CE: YAY! [Laughs] My little sister lives in Iowa. I think it’s important to be out [of the closet], and be a functional, fun and cool person, and it’s not because I’m queer, but because it’s who I am. I mean, I like talking about it is because for me, completely normal. Like, I’ll reference a girlfriend, because that’s something that can be fun and challenging a little bit to an audience to figure out, initially what I mean with that word, because women will use it to reference a straight friend. Then I generally get a little more specific so people can figure it out. I would say that generally, I don’t use the term gay or lesbian on stage that frequently anymore. Although it is on my album, I do say those words, but today it’s more about being real with where I’m at as a human. I think there are some sets where I don’t bring it up at all, but I talk about my girlfriend the way male stand up comics will talk about their girlfriends. I think that’s awesome, I think it’s great to be able to bring that to people, who might not necessarily know somebody who is a lady who dates ladies.

Rooftop: How would you define yourself as a comedian?

CE: I define myself as an alternative comic, first. Meaning I’m most comfortable in like, rock clubs, or theaters, and alternative venues, because my jokes are a little more meandering and surreal than straightforward setup and punchline. The guys think that it’s great that I’m queer, and a lady, and that there’s a benefit to that because it makes me stand out. But I don’t necessarily need to play queer shows, or all female shows, like, it doesn’t… it influences me as a human, but it doesn’t exactly restrict me from what I want to do. Hang on one second…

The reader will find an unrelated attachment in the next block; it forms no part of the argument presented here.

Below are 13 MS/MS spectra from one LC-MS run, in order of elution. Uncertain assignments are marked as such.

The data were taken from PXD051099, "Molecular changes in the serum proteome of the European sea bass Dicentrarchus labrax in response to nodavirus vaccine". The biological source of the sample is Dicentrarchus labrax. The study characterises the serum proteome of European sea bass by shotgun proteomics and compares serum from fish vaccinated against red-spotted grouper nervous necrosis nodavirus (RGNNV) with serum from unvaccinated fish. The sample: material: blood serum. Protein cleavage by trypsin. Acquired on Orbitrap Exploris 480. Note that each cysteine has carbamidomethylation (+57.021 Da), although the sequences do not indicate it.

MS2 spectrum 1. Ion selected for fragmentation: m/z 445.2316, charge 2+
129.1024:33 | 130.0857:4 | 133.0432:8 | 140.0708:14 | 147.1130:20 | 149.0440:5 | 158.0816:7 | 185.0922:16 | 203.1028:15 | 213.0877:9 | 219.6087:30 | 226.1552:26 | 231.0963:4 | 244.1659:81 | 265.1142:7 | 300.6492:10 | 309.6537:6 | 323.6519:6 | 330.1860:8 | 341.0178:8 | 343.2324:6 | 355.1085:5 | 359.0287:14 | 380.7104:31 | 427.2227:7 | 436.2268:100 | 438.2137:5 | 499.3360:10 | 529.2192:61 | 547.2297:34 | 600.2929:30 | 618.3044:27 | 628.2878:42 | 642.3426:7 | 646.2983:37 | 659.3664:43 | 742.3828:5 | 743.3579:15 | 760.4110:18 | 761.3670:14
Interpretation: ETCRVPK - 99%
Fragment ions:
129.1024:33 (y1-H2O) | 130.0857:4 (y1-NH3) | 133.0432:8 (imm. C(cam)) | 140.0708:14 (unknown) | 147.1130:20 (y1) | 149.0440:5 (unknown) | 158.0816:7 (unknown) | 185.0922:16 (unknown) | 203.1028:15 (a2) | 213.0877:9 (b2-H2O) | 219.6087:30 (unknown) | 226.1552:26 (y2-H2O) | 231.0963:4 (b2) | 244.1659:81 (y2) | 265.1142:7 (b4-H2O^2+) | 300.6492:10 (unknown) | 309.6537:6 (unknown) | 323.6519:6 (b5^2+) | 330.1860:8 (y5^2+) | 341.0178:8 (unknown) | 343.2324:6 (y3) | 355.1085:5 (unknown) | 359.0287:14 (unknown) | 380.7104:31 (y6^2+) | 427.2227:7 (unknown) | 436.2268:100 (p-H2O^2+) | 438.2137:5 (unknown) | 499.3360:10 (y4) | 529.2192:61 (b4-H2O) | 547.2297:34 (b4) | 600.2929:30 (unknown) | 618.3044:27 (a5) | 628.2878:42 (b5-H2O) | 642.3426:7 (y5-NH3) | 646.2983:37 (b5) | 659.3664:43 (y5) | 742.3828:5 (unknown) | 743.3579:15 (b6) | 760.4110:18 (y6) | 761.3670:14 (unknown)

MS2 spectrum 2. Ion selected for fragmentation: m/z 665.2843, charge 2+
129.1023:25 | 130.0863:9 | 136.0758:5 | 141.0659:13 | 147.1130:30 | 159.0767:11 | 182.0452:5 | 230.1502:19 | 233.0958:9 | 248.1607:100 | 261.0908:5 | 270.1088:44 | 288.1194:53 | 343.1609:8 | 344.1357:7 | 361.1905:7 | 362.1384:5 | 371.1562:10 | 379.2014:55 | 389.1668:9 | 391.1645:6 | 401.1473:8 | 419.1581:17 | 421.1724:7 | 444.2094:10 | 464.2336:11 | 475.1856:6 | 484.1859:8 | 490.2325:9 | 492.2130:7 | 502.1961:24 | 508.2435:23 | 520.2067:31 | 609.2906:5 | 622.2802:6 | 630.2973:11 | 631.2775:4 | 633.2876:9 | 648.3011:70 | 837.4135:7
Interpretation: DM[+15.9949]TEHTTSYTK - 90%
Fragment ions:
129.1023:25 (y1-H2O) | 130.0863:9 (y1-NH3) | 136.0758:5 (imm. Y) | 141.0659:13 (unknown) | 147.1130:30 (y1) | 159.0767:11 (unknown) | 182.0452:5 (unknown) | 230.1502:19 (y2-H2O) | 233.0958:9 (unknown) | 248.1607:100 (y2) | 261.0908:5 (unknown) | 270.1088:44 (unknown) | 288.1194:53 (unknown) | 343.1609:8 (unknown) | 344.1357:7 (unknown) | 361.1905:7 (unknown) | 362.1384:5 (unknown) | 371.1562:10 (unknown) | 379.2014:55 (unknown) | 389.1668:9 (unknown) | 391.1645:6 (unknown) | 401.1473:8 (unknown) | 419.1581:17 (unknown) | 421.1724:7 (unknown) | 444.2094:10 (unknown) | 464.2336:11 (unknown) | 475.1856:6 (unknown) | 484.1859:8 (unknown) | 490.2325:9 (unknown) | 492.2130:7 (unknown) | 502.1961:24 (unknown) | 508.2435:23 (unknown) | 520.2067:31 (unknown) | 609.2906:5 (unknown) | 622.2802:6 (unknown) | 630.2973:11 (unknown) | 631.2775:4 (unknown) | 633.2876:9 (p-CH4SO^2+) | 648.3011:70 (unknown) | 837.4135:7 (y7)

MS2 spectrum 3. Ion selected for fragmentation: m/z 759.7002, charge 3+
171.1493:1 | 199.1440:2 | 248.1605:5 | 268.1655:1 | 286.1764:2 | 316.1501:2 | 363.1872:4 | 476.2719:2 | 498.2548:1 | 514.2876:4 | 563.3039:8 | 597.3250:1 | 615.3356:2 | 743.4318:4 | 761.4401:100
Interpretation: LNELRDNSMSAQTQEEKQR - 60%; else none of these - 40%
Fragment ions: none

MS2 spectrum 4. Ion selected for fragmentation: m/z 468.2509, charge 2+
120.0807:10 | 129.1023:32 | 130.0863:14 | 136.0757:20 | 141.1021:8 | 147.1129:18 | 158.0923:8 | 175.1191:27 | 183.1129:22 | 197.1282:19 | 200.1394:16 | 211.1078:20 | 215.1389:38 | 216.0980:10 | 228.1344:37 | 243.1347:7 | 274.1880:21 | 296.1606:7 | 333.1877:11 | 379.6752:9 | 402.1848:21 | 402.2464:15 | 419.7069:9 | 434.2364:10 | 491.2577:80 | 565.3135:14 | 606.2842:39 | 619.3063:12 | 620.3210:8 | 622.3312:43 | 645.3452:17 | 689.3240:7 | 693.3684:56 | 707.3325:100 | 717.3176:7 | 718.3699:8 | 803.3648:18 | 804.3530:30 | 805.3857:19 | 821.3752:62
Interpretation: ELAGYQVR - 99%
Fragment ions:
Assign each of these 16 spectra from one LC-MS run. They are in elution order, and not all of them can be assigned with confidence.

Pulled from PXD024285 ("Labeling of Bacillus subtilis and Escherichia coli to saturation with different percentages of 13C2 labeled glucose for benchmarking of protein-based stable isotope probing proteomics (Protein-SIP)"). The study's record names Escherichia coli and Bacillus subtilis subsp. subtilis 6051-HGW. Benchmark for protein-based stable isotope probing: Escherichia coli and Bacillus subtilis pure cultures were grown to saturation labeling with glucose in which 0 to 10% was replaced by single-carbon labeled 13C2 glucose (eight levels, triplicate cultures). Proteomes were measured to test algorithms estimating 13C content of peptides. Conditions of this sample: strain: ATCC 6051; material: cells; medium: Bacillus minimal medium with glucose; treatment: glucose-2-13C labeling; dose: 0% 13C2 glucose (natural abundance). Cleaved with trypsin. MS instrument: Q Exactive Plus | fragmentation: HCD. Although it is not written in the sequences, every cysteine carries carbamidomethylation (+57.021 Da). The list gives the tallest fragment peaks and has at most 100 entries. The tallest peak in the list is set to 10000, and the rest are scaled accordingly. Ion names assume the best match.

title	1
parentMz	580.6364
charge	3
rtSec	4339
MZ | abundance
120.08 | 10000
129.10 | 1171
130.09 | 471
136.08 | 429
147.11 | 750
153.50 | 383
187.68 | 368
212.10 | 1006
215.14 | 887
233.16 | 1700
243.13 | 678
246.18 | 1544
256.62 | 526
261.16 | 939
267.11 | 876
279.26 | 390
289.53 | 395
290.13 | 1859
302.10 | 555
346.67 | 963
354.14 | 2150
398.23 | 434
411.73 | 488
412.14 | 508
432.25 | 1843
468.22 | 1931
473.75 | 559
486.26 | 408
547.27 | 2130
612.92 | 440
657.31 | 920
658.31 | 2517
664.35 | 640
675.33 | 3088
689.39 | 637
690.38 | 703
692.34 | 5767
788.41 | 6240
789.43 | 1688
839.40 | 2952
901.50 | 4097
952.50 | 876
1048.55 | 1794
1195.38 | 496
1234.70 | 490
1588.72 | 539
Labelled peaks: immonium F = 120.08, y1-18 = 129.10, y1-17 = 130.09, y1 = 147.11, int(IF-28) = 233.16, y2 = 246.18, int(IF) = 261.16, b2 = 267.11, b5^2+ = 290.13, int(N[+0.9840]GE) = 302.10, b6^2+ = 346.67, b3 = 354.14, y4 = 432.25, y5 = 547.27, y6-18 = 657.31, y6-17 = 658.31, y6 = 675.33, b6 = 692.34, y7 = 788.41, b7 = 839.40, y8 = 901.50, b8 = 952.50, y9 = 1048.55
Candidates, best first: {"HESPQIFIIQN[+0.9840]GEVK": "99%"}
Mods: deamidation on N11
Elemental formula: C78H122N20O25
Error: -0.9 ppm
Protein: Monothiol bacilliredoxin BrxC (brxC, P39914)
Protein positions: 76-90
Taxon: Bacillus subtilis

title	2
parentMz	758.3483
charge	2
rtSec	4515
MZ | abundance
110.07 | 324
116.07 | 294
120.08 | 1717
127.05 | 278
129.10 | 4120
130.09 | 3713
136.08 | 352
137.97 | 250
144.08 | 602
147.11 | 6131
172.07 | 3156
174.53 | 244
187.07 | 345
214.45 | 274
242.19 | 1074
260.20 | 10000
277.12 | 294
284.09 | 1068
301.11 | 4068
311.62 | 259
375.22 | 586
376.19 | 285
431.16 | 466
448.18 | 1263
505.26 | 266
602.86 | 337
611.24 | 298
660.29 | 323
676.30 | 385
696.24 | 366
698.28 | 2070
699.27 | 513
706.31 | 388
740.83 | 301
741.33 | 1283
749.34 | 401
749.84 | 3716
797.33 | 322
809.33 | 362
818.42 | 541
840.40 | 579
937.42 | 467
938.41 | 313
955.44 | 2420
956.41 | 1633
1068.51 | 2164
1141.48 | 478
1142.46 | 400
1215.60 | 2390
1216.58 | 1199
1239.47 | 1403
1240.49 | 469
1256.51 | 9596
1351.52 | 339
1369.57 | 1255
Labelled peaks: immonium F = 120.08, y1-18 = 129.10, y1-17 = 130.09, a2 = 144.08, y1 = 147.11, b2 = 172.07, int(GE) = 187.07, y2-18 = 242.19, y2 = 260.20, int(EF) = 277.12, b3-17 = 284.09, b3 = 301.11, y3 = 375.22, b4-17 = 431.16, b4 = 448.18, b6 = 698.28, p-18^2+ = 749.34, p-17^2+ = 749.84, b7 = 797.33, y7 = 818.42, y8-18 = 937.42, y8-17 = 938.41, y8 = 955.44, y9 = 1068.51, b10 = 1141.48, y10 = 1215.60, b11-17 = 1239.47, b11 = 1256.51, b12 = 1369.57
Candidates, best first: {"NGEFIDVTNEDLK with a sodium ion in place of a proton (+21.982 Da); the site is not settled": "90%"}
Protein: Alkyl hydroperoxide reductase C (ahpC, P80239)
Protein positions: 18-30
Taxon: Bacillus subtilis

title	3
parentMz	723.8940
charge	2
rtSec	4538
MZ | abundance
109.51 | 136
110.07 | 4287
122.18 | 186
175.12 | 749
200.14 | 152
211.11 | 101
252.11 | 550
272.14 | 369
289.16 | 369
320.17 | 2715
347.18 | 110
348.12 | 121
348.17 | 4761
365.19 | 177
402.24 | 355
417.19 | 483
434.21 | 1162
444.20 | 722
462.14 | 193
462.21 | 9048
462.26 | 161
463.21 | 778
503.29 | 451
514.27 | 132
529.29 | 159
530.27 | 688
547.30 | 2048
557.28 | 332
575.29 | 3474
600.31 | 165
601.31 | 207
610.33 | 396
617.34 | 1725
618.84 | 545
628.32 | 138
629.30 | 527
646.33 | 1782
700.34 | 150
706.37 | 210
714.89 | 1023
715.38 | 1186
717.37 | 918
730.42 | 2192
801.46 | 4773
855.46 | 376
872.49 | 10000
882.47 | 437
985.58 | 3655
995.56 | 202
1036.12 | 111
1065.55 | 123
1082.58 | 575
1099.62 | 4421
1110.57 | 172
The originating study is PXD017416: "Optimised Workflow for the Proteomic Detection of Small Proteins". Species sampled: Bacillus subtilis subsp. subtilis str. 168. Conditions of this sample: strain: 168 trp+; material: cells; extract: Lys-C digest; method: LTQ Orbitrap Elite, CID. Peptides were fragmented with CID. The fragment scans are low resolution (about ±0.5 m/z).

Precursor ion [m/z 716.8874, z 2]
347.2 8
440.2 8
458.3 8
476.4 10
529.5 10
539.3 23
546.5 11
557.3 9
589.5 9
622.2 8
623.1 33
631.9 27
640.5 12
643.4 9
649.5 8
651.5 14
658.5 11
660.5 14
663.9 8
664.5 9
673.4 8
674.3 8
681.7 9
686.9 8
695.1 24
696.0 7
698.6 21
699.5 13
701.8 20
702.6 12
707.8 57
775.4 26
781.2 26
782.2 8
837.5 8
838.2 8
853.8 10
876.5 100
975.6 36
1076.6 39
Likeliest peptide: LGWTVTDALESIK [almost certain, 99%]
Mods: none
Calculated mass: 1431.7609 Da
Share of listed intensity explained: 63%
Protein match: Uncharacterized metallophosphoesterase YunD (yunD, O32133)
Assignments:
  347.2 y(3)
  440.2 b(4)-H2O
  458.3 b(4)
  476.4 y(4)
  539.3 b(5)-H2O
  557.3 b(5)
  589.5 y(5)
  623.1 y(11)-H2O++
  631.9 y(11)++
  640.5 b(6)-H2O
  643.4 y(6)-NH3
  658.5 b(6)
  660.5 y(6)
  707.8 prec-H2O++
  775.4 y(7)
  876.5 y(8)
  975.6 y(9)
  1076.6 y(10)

[I hear random traffic, and a friendly honk of a horn]

CE: Sorry, parking my car!

Rooftop: Do you censor yourself at all; do you have a filter you use when talking about yourself on stage? “Oh, I should say that,” “Oh, I shouldn’t say that?”

CE: I think that generally I try… I’m always wrestling with what’s the right amount to share, and what’s not, you know? Because there is that want for including your own experience and talking about what’s relevant, and then there’s that weird line, like “ok, that would be a little bit too much.” Especially for like people who might be in my life, thinking, “Ok, I didn’t sign up for that…” For me that happens with my relationships, or with my parents, or with friends of mine, where you sort of have to sort of balance how free and open I want to be with who I am, with respect for other people’s privacy.

Rooftop: So you’d want to share more about yourself, than other people in your life.

CE: Exactly! That’s what the aim is. Where you’re sharing more about yourself than making fun of people in your life, like, “My parents are so hideous!” There’s that fine line between making fun of people in your life, and making fun of yourself interacting with them.

Rooftop: Most of what you do is personal; do you ever discuss politics on stage?

CE: Not really. I honestly think we’re already living in a time where my very existence is already political, especially my sexuality, because I don’t really think my being a woman effects other stuff on stage. But my sexuality is politicized right now, so just existing on stage is a statement. Actually just existing as a woman on stage is a statement, because it’s such a male dominated field.

Cameron’s new album, Grab Them Aghast, is available on iTunes.